Numerous long-term studies have shown that treatment with dental implants can provide edentulous patients with a more stable alternative to complete dentures and partially edentulous patients with a more conservative form of tooth replacement than conventional fixed partial dentures. Until recently, commercially available dental implants have been limited to diameters ranging from 3.0 mm to 7.0 mm. Although this range of diameters has been able to address most clinical needs, partially edentulous patients who could not accommodate a 3.0-mm-diameter implant without damaging adjacent dental structures were excluded from implant therapy. This article reports on the surgical treatment and immediate restoration of a patient who received mini implants that were 2.4 mm in diameter.
Endosseous dental-implant rehabilitation can provide partially or completely edentulous patients with function and esthetics similar to natural dentition while preserving adjacent teeth.1–3 In clinical situations where residual dentitions are healthy and there are no systemic contraindications, dental-implant therapy may represent the highest standard of care for tooth replacement.
Commercially available dental implants generally range in diameter from 3 mm (ie, “narrow diameter”) to 7 mm (ie, “wide body,” “wide diameter”), with the vast majority of implants falling in the “standard diameter” range of 3.7 mm to 4.0 mm.4 When placing dental implants in partially edentulous patients, it has been recommended to maintain 2 mm to 3 mm of available space between the surface of the implant and the residual dentition to avoid impinging or damaging the periodontal ligaments of the adjacent teeth.5 Unfortunately, some patients have been traditionally excluded from the benefits of implant therapy because they lacked adequate mesiodistal edentulous space to accommodate even a narrow-diameter implant.
Implants with diameters ≤2.7 mm (ie, “mini implants”) were initially developed for placement in conjunction with standard-diameter implants to stabilize and retain an interim prosthesis during the healing phase.4,6–8 Other research has suggested that the pull-out strength of endosseous implants may be based on the length rather than the diameter of the implant,9 and histologic analysis has shown that mini implants undergo osseointegration comparable to that of larger-diameter implants.10 These findings have led some clinicians to advocate the use of mini implants to support and/or retain definitive prostheses.11–,13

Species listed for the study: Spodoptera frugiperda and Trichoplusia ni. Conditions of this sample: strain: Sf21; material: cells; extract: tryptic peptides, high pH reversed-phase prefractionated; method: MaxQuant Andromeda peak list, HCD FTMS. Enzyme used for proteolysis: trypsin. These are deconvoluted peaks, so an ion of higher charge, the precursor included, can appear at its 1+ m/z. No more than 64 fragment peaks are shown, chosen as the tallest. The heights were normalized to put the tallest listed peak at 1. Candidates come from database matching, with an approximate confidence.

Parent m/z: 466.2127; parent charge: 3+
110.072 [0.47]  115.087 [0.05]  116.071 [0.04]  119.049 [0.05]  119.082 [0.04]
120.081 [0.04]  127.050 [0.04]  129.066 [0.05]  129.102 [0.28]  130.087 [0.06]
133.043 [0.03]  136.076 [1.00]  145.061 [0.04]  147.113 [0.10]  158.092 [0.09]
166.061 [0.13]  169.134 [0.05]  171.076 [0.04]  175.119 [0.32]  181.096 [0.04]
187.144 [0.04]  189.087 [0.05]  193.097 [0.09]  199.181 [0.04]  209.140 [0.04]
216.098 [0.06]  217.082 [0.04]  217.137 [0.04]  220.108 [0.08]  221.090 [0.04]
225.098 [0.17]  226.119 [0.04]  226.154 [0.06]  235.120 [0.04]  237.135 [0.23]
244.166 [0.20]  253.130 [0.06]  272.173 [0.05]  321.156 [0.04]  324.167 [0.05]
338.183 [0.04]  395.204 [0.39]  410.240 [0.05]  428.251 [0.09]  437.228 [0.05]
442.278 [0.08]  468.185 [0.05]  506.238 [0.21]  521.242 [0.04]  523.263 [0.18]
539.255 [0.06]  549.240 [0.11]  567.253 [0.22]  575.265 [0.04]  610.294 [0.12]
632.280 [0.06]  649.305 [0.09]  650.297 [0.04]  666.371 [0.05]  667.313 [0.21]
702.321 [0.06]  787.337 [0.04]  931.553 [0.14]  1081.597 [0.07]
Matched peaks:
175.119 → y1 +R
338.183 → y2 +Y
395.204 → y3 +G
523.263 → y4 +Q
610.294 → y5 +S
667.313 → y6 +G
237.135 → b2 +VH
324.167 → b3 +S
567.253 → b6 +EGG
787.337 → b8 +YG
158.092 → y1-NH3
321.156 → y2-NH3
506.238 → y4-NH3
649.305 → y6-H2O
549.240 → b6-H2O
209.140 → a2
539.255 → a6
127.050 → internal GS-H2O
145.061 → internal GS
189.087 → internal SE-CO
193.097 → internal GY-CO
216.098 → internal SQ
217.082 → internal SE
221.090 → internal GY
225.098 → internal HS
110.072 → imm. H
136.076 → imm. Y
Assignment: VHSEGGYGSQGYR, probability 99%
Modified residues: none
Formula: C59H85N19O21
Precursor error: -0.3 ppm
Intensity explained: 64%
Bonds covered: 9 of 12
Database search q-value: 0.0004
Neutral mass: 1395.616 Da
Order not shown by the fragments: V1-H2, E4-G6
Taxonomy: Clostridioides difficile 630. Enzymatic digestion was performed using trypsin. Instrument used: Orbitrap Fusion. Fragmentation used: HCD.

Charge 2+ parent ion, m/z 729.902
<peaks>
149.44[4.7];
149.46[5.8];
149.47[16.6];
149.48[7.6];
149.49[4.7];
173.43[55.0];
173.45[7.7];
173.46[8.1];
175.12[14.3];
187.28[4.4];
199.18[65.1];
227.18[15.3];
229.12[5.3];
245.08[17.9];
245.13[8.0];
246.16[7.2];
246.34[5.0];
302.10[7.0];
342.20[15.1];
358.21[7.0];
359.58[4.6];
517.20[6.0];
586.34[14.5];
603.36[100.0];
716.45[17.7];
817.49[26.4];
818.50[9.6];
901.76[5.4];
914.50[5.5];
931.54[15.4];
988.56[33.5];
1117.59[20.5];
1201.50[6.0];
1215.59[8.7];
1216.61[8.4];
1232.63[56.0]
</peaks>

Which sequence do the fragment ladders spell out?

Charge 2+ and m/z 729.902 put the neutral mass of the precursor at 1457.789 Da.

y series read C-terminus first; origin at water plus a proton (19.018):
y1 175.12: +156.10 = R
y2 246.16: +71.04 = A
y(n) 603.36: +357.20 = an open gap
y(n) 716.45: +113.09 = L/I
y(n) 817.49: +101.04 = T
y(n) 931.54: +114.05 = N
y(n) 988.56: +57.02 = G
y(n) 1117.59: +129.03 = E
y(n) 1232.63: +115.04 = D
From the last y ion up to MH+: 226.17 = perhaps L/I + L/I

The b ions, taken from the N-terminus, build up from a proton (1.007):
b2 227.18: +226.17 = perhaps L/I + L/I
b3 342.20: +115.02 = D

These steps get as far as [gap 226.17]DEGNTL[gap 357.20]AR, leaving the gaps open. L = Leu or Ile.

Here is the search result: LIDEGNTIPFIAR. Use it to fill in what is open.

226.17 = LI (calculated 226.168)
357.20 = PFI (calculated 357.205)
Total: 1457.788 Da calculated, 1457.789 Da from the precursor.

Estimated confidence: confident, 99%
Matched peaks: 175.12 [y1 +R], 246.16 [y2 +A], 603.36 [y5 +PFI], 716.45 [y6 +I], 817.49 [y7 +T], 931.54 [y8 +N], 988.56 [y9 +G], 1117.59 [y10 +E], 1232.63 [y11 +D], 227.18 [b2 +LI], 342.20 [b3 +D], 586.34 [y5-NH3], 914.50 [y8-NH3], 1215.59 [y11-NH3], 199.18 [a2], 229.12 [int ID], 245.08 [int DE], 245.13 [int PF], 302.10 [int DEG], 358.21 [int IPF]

This article reports on the clinical use of mini implants in a patient with congenitally missing mandibular canines with limited mesiodistal bone dimension.
Evaluation and case planning
A 22-year-old female presented for prosthodontic evaluation and rehabilitation of congenitally missing mandibular canines (Figure 1). The patient had undergone orthodontic rehabilitation within the past year and was currently wearing an interim removable partial denture. Her medical history was unremarkable. Clinical and radiographic evaluations revealed slightly less than 5.0 mm of mesiodistal bone in the mandibular left canine location and 5.0 mm of mesiodistal bone in the mandibular right canine location (Figure 2). Despite the recent orthodontic treatment, the lateral incisor roots appeared distally inclined on the radiograph, which further limited the available space for the safe placement of a standard-diameter implant.
Occlusal analysis revealed an important finding of group function in lateral excursions, with infraerupted opposing dentition providing minimal-load potential in the area of the missing teeth (Figures 3 and 4). Given the mesiodistal limitations of both edentulous spaces and the possible weakness of the adjacent mesial abutments, a conventional fixed prosthesis would necessitate splinting the prosthesis from the central and lateral incisors to the first premolar bilaterally. Thus, an 8-unit, fixed partial denture would be needed to replace the 2 missing teeth. The patient rejected this radical approach to achieve a fixed restoration. Although a removable partial denture may have provided reasonable function, the patient considered a removable appliance unacceptable and preferred implant replacement of her missing teeth.
Although limited mesiodistal edentulous spaces contraindicated the placement of standard-diameter implants, mini implants would also normally be contraindicated in locations with heavy lateral occlusal contacts. In this particular case, however, most of the lateral load was shared by the posterior teeth, and it was felt that mini implants could be safely used. The treatment plan and alternatives were thoroughly reviewed, and the patient provided signed informed consent prior to surgery.
A single-stage mini implant (Imtec Sendax MDI, Imtec Corporation, Ardmore, Okla) 2.4 mm in diameter with an intraosseous depth of 15 mm was selected to support a single-tooth restoration in each edentulous location.
The patient was prescribed 500 mg of amoxicillin 3 times a day for 7 days and instructed to start prophylactic antibiotic therapy 1 day prior to implant surgery. On the day of surgery, the patient was administered local anesthesia.14 A small crestal incision was made, and a minimal, full-thickness, mucoperiosteal flap was reflected to ensure that the implant threads were properly submerged in the bone, as well as to centrally position the implant in the available edentulous space (Figure 5).
The technique for placement of the mini implant consisted of a single drill that was 1.0 mm in diameter and used a rubber stopper placed at a predetermined length (Figure 6). The pilot hole was only drilled to half or less of the implant length to be used, depending on the bone quality, and the implant was auto-advanced until full placement was achieved.10–,13 In type II bone,12 it was recommended that the rubber stopper should be placed at no more than half the intended depth of the implant.12 Following this recommendation, the stopper was carefully placed on the drill at 7.5 mm because the intraosseous portion of the implant to be used was 15 mm in length (Figure 6).